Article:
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Inside the conclave: How a pope is elected

In March, the College of Cardinals will meet in Rome to choose from among themselves a successor to Pope Benedict XVI. Pope Benedict will not be involved in the selection. The conclave follows precise rules developed and refined over centuries. The name comes from “cum clave,” meaning “with a key,” signifying that the cardinals are locked in for the election. Read related article.

Inside the conclave: How a pope is elected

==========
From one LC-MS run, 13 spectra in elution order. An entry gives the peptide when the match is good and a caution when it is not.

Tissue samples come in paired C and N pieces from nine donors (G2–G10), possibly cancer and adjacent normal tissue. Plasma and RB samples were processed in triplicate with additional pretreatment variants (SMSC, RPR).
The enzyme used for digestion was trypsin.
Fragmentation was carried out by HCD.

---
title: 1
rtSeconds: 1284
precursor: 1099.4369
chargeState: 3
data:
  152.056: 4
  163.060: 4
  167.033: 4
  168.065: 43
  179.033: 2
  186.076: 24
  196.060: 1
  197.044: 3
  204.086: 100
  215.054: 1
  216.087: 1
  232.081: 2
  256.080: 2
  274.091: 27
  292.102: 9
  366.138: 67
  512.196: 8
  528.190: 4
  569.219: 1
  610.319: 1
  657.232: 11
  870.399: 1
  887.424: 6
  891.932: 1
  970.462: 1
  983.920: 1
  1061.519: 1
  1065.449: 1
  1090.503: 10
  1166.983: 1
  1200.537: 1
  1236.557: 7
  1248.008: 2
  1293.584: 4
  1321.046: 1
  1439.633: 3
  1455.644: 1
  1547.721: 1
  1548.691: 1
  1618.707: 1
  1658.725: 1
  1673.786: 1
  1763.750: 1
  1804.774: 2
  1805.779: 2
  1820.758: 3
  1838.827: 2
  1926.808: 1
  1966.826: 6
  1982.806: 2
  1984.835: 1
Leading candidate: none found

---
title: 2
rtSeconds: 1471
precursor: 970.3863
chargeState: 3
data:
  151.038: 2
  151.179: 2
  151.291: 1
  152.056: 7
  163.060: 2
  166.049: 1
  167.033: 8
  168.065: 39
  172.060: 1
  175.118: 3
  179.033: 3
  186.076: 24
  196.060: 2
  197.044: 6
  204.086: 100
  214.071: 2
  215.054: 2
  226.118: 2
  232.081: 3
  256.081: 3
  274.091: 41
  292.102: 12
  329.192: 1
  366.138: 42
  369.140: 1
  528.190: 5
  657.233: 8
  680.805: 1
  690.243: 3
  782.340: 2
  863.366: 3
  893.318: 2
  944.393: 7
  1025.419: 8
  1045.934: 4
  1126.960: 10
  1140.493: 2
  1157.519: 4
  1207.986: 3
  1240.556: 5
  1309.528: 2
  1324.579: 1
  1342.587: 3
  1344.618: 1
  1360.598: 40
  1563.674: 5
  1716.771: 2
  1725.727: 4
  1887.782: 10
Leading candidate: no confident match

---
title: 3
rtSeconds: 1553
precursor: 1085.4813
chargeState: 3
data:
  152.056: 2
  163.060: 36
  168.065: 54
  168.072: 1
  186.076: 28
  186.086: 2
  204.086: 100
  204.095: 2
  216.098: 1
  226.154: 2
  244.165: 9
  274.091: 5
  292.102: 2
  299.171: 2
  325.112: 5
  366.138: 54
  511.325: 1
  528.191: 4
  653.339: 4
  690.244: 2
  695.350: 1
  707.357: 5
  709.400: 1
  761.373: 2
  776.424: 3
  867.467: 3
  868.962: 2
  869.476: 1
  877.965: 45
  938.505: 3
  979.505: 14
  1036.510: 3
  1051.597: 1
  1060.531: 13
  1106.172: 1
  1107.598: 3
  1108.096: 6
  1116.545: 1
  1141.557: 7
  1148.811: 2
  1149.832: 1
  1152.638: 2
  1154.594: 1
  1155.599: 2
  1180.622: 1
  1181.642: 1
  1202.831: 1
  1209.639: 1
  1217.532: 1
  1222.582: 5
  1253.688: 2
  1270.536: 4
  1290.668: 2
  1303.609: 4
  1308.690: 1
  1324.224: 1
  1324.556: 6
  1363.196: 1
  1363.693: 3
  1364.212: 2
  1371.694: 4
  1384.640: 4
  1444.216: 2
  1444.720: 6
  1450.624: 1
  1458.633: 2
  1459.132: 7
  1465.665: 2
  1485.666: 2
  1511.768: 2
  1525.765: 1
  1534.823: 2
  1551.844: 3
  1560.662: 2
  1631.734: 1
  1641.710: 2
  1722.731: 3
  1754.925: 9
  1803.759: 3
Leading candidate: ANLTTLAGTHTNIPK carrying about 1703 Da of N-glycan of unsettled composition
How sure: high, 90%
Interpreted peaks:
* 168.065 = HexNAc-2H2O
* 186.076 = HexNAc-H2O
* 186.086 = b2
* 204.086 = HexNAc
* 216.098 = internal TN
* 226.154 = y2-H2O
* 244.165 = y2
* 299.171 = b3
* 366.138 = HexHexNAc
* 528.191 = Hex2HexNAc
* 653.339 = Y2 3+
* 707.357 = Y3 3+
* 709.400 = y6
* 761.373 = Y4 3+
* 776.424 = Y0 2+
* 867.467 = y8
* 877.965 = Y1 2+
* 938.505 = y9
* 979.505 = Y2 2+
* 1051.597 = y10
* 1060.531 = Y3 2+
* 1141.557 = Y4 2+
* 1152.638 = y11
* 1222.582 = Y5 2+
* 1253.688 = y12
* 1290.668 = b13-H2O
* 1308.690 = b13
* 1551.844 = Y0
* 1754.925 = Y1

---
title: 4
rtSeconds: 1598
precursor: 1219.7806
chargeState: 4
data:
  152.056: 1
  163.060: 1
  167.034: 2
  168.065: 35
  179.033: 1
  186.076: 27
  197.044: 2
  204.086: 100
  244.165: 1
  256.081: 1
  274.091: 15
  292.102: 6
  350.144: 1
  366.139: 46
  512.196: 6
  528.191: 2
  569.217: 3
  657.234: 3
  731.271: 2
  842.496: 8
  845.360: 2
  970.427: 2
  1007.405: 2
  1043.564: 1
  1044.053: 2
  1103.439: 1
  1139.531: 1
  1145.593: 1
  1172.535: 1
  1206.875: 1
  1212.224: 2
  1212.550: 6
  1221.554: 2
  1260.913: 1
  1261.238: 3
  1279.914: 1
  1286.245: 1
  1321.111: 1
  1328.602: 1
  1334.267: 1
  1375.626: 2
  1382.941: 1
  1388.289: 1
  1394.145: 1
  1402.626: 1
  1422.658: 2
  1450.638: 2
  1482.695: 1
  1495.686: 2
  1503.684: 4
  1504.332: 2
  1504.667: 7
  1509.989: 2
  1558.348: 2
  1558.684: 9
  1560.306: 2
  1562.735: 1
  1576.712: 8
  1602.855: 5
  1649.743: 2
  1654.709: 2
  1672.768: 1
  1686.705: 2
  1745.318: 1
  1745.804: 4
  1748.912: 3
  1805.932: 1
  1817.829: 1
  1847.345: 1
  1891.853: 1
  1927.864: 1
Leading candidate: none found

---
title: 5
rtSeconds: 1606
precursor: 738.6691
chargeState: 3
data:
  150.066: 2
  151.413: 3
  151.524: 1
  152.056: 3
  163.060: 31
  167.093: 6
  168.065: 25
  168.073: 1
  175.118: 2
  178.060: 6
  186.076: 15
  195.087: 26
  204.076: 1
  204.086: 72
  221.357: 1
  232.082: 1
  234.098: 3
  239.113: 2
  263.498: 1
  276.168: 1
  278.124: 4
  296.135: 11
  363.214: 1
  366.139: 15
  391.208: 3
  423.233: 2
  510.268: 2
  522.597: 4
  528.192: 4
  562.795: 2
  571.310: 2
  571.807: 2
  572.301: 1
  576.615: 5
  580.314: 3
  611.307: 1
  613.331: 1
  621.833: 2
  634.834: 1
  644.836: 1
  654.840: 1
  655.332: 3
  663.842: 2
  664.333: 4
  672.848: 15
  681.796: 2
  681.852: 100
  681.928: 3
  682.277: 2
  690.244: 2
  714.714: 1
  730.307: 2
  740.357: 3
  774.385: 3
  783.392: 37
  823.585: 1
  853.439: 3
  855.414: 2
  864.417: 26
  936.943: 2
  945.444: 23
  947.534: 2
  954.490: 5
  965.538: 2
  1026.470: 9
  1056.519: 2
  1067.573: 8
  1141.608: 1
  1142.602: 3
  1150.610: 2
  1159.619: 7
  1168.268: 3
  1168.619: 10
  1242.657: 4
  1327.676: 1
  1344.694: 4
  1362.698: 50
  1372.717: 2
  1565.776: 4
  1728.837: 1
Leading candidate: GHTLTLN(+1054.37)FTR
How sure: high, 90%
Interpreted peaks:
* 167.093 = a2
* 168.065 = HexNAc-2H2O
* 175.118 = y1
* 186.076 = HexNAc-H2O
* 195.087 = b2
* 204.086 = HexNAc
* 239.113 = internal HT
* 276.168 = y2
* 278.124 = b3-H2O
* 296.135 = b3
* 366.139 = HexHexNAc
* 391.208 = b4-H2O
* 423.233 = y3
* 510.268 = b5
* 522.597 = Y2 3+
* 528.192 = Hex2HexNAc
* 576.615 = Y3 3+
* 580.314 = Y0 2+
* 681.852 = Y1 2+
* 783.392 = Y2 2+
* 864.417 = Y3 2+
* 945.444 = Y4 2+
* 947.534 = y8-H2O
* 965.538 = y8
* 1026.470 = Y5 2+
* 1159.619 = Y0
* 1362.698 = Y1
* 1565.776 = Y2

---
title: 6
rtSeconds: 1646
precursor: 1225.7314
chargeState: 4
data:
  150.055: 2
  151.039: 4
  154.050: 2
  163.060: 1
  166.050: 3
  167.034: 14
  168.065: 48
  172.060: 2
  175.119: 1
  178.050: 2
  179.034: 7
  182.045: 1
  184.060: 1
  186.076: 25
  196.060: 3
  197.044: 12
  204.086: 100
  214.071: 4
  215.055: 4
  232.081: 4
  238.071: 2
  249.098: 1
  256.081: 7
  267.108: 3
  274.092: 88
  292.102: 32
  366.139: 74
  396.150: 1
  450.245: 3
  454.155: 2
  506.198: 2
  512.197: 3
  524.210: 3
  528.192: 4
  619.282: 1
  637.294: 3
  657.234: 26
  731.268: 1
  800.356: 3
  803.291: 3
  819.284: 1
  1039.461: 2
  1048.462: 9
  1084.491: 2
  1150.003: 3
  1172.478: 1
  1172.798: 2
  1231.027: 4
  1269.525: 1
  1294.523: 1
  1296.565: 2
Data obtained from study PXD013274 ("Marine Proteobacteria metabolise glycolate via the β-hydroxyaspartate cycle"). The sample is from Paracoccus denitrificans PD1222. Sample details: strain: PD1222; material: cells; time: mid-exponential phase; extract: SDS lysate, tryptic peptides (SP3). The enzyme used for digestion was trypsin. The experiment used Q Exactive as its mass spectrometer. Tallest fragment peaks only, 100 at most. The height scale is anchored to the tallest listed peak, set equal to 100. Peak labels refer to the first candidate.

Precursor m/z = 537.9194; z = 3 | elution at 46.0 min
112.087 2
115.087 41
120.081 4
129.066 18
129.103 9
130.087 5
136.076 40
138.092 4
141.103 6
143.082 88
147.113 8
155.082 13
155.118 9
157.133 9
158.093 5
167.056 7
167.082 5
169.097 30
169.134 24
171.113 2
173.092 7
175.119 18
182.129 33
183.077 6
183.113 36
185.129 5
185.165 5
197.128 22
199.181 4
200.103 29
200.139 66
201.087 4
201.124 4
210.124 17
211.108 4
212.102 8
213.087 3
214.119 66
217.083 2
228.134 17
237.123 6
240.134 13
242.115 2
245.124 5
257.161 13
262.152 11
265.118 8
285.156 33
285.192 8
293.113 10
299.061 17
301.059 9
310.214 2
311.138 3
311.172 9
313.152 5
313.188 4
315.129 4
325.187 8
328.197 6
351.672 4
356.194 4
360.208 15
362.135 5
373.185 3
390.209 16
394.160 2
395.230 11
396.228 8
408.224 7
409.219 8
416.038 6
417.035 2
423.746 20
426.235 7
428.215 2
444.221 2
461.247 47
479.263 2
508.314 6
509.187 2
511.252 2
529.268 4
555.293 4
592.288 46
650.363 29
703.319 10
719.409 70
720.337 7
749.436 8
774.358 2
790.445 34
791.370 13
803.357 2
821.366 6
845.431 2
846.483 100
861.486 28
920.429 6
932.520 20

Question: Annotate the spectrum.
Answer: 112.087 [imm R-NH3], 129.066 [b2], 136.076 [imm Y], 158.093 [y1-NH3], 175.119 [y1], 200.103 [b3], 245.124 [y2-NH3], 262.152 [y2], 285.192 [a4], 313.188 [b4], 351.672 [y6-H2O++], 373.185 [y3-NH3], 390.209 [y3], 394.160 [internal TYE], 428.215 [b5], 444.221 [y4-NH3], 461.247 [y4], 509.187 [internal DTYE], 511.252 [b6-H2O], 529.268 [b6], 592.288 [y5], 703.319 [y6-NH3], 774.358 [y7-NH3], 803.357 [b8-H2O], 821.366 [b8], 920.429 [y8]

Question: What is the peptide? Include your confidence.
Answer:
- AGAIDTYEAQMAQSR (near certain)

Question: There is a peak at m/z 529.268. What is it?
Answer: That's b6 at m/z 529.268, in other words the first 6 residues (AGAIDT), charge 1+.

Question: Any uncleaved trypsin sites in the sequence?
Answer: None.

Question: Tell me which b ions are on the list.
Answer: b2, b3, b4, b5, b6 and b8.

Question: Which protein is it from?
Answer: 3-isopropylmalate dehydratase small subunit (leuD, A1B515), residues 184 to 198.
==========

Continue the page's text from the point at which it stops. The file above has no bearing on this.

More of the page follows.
Sources: “When a Pope Dies,” by Christopher M Bellitto; “Papal Transition” by the Rev. Thomas J. Reese; Woodstock Theological Center at Georgetown University; www.AmericanMagazine.org: www. catholic-pages.com; Vatican; BBC; National Catholic Reporter; Google Earth Pro; staff reports; Catholic News Service. Note: Two additional cardinals are eligible, but have declared they will not participate in the next conclave. Ninety cardinals are age 80 or older and are ineligible to vote for a new pope.. By Todd Lindeman and Bonnie Berkowitz/The Washington Post. Published on March 2, 2013, 11:59 p.m.
 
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